Britain confident in Brexit talks, sees no return to hard Irish border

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The UK has so far focused on "technological solutions" as a way of allowing frictionless border traffic across the Northern Irish border and at other ports of entry into the UK.

Up to this point in the Brexit negotiations, it appears the agenda of the British Government was to travel in hope, fudge language and desperately avoid making any substantial decisions.

"Today's statements in the European Parliament must bring an end to that cynical strategy". Dismembering Northern Ireland from the British economy is unlikely, at least while the British government is dependent on the support of the Democratic Unionist Party (DUP) for its parliamentary majority.

In a message that indicated Britain could not simply leave it to Ireland and the European Union to decide what the customs arrangements at the Border should be - as some Brexiteers have suggested - Mr Tusk said: "The UK's decision on Brexit has caused the problem and the UK will have to help solve it".

"Those are the choices on the table, anything else would be an act of massive economic and political self-harm".

Labour MP Stella Creasy, of the People's Vote campaign pushing for an European Union referendum on the final Brexit deal, accused Theresa May of "magical thinking" over the Irish border.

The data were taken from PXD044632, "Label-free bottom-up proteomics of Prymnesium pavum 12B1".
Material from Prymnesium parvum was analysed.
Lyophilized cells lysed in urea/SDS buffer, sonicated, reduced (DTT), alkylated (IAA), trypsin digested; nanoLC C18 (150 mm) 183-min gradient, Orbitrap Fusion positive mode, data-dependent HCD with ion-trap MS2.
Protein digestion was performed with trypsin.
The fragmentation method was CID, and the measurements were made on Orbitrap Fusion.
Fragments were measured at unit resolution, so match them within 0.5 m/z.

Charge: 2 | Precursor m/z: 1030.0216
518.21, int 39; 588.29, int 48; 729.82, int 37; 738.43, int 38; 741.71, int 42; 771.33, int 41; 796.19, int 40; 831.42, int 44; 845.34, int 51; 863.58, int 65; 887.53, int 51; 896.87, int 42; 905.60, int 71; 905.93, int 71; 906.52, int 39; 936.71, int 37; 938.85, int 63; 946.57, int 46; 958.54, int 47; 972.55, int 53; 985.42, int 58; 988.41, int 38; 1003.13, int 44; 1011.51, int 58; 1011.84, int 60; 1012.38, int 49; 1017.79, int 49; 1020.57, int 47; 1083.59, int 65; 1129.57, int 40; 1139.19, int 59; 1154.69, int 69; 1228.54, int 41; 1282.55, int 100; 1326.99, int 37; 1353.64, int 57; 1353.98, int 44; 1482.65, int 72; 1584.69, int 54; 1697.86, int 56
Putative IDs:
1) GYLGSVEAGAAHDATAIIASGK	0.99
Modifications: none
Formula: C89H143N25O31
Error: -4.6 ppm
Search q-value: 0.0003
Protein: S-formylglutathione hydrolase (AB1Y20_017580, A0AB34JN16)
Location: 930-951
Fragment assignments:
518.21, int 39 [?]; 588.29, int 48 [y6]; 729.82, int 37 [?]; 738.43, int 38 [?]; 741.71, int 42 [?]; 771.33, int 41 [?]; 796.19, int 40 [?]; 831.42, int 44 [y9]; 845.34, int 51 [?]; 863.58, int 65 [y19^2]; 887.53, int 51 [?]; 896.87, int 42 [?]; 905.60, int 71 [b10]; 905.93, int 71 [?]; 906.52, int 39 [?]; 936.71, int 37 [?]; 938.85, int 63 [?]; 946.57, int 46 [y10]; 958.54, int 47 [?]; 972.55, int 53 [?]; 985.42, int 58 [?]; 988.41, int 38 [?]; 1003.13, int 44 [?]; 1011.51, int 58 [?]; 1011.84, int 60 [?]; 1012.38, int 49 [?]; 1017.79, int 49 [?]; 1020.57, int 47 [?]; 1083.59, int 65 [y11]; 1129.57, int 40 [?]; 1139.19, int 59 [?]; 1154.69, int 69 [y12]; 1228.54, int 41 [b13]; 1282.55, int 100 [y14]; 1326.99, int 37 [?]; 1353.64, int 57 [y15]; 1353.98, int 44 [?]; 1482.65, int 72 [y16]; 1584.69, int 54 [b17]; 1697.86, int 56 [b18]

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The deal does not yet include Merck's French consumer health business, for which P&G has made a binding offer, Merck said. And it'll also fill a void left by a healthcare joint venture between P&G and Teva, which is set to end July 1.

According to The Telegraph, the government's proposal suffered a "systematic and forensic annihilation" this week at a meeting between senior European Union officials including Michel Barnier's number two Sabine Weyand and Olly Robbins, the UK's lead Brexit negotiator.

That would go a long way to solve the Irish border issue and would also please businesses that are keen on keeping cross-border trade easy.

European Council President Donald Tusk gave a strong warning to Britain on Wednesday in an address here to the European Parliament that there would be no Brexit deal until a solution was found for the still unresolved Irish border issue.

The government's approach to the Irish border issue is "misguided and fails to recognise numerous central concerns about food", the Chartered Institute of Environmental Health (CIEH) has said. The Prime Minister is going to need more than well-wishing if she is to survive the next year in Downing Street without being forced from office over Brexit. A final deal on Brexit between the United Kingdom government and Brussels is expected by October.

Your house of Lords voted 348 into 225 to overthrow the government's EU Withdrawal expenses, which will return for the House of Commons where in fact the defeat is likely to spur revived resistance. Otherwise, successive parliamentary defeats will mean her biggest problem is being able to hold onto office.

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